Our April column on the court case and preliminary injunction involving Roundup Ready alfalfa expressed the hope that the planting ban would be lifted in the near future. We also had a "disclaimer" when we wrote that once an issue is in the court system, "sizing up the impact and future developments is best left to the experts."
When we learned last month that U.S. District Court Judge Charles Breyer upheld the RR alfalfa planting ban, it left a lot of questions up in the air and brought a thumbs-up response from environmentalists that was off the mark.
Judge Breyer, who was appointed to the U.S. District Court for Northern California by President Clinton, ordered the USDA to conduct a comprehensive study of RR alfalfa's effect on the environment and other alfalfa varieties before it can be released again.
Unless there's a successful challenge (we haven't yet heard if there will be an appeal), it will take some time to get back on track. The USDA estimates that studies needed to satisfy the court will take two years.
In mid-May eHay Weekly ran an article by the University of Wisconsin's Dan Undersander that helped clarify the current situation for growers. He noted that Judge Breyer's permanent injunction allows existing fields planted to RR alfalfa before March 30, 2007 to continue to be "grown, harvested and sold."
But, the Judge imposed several conditions and required that the USDA's Animal and Plant Health Inspection Service (APHIS) draft regulations to implement them. APHIS is required to notify growers individually of the restrictions within 45 days of the May 7 order.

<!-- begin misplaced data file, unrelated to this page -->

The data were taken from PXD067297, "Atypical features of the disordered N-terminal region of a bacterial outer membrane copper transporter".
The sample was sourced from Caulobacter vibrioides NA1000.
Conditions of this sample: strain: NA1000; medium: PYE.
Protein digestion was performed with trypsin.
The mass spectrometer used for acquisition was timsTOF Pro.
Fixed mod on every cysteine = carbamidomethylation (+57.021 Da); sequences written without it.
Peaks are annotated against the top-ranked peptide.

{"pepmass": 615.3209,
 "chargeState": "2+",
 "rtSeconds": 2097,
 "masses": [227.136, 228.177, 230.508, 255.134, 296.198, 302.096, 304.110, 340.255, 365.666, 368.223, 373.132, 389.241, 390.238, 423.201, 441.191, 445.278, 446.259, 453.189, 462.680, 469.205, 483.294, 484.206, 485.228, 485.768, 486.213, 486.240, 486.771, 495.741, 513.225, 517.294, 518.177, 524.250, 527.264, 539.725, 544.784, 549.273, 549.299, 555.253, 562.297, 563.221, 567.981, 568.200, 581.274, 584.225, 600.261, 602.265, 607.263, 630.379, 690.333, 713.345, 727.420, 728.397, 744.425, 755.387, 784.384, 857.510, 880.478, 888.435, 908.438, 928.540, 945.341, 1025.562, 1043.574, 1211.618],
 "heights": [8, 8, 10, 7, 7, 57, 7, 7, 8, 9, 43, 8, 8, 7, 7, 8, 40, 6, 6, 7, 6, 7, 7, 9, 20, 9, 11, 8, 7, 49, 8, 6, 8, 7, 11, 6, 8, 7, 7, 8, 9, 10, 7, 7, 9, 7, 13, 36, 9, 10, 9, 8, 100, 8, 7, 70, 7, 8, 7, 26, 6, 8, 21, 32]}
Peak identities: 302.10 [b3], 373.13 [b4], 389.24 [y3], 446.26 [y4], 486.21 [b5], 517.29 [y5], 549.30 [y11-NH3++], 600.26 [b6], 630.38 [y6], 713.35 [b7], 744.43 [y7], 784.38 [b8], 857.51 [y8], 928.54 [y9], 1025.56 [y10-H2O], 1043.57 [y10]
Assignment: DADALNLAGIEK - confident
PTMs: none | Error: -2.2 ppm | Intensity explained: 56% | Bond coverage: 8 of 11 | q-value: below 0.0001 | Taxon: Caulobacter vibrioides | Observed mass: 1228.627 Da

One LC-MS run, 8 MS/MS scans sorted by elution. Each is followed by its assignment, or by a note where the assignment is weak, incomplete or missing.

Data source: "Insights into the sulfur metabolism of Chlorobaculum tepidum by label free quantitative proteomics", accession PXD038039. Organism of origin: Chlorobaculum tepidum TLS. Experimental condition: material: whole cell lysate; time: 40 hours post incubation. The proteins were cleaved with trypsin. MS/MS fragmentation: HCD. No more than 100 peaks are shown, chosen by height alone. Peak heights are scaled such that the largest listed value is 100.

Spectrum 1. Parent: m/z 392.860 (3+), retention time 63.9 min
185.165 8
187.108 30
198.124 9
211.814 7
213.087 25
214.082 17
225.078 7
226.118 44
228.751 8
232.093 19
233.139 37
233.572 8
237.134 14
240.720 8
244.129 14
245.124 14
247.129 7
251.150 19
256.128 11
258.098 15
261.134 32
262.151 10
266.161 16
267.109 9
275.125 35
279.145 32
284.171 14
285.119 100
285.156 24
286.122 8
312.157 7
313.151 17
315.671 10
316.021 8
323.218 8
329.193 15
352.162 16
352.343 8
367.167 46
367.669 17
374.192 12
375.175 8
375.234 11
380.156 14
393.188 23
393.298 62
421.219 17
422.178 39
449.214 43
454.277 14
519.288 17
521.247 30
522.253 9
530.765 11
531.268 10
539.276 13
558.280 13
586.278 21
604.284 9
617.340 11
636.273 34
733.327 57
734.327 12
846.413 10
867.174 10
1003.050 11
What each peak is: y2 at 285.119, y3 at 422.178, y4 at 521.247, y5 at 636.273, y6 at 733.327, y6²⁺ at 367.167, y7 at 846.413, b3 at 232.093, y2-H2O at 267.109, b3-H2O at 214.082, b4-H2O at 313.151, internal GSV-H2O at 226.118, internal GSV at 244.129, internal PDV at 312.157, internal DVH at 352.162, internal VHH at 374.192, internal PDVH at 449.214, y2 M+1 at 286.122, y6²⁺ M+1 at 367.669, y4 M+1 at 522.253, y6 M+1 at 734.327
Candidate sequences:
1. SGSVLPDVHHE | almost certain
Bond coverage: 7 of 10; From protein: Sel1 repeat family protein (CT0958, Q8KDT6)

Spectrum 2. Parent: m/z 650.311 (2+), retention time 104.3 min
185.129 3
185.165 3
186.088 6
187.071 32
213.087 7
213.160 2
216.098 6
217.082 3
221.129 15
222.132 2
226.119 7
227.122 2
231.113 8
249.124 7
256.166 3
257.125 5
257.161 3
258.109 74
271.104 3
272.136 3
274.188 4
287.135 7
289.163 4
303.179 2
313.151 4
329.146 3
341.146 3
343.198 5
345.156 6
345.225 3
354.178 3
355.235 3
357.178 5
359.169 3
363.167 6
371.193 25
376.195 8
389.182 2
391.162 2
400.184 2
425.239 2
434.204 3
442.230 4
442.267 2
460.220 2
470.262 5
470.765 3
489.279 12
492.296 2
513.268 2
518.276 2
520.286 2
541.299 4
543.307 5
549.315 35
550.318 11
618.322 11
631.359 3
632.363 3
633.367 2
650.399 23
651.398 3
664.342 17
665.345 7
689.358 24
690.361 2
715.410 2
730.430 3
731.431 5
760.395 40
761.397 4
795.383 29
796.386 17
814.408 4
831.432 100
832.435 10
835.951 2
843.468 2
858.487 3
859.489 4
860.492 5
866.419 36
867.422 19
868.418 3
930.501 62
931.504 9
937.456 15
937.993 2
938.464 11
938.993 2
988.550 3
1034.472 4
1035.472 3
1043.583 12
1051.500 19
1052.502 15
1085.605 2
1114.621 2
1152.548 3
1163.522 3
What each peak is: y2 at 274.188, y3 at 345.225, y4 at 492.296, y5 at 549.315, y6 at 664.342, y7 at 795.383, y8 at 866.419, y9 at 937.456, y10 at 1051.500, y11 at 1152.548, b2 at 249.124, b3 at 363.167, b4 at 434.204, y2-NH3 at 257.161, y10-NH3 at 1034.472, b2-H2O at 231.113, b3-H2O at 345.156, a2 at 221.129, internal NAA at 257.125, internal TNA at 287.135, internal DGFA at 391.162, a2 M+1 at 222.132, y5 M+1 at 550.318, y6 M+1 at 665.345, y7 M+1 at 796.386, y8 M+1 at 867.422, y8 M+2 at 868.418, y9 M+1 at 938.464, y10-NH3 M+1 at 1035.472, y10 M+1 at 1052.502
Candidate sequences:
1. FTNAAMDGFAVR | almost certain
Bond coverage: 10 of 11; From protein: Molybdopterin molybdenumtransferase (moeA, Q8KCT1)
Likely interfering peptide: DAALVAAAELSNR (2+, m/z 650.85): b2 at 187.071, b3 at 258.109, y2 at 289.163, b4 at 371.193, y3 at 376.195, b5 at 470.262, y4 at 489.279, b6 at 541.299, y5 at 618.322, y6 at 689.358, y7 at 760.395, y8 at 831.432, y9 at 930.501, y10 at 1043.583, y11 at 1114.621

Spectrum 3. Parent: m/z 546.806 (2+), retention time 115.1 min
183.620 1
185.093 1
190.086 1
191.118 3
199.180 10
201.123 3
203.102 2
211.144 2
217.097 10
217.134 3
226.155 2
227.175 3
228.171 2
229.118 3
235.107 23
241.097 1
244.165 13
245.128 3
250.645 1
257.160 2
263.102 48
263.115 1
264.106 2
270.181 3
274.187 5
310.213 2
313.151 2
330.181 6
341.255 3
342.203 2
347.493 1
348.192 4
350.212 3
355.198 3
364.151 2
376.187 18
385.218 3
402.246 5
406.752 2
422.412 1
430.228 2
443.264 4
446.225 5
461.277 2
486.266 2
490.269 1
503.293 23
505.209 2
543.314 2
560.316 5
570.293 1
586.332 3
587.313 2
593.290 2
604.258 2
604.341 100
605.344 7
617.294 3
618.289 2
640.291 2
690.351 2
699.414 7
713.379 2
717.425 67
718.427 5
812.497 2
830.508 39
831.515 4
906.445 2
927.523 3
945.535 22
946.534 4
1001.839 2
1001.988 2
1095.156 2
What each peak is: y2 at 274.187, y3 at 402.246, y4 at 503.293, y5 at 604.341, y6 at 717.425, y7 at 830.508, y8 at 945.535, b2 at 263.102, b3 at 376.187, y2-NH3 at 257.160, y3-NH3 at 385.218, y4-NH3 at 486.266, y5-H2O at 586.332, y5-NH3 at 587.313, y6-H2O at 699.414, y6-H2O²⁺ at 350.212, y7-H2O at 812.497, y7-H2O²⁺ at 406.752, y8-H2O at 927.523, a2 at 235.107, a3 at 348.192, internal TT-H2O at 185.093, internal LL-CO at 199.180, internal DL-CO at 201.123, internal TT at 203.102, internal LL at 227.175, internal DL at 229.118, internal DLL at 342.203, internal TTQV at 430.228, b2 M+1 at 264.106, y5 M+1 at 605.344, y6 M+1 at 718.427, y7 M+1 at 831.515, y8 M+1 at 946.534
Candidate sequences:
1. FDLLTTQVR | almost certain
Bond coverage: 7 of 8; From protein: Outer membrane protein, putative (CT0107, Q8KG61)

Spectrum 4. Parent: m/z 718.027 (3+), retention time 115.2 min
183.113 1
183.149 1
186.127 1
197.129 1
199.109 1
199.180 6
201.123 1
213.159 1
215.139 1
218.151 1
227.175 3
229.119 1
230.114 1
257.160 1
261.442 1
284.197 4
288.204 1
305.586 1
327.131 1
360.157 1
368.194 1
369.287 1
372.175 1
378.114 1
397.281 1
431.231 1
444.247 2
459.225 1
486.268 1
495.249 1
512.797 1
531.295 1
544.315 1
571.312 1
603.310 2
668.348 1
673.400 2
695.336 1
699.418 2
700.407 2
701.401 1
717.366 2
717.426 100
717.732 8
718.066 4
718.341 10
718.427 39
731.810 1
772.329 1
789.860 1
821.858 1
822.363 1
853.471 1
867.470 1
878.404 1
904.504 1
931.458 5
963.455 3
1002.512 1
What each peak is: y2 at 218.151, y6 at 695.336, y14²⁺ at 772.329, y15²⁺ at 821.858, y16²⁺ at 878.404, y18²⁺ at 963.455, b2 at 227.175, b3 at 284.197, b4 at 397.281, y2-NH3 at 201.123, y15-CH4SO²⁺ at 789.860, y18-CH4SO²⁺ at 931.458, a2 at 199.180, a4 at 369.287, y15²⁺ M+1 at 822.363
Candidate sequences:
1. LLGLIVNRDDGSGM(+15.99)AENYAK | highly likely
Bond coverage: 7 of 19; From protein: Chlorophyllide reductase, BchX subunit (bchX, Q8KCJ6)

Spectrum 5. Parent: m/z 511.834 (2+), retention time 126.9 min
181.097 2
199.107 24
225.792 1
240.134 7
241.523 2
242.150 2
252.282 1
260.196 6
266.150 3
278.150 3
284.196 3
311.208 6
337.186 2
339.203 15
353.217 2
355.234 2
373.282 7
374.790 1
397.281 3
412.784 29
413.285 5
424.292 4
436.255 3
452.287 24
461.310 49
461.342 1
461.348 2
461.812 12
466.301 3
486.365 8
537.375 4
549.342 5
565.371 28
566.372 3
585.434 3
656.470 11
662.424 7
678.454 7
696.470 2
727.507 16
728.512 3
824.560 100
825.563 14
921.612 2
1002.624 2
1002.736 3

"The important consideration is that no restrictions are in effect until the growers receive the notice from APHIS," Undersander wrote.
For growers facing tough weed species in particular, genetically modified alfalfa means better control with less herbicide, an obvious environmental plus. The permanent injunction issued by the court in May followed a lawsuit brought by the Center for Food Safety and others against the USDA.
An attorney for the Center was quoted as calling the ruling "a great victory for the environment." A great victory? Has he tried to calculate how many more pounds of herbicide will be needed in fields that would have otherwise been planted to genetically modified seed?
Breyer's ruling comes at a time when growers are facing current and pending regulations that impact weed control. For example, the California Department of Pesticide Regulation (DPR) has two alfalfa herbicides on its restricted list in groundwater protection areas. Both diuron and norflurazon require an approved management plan before being applied.
The DPR is continuing to scrutinize other soil active herbicides in groundwater protection areas, and is ramping up its air quality efforts by targeting pesticides that emit volatile organic compounds. Four alfalfa herbicides are being scrutinized — hexazinone, trifuralin, sethoxydin, and clethodin.
Besides the above issues, you can add a new effort by federal and state agencies to recharge the "weed-free forage" program for hay and straw that's brought onto government-owned lands. At a time when biotechnology is becoming even more important, the loss of a valuable and much-needed tool is anything but "a great victory for the environment."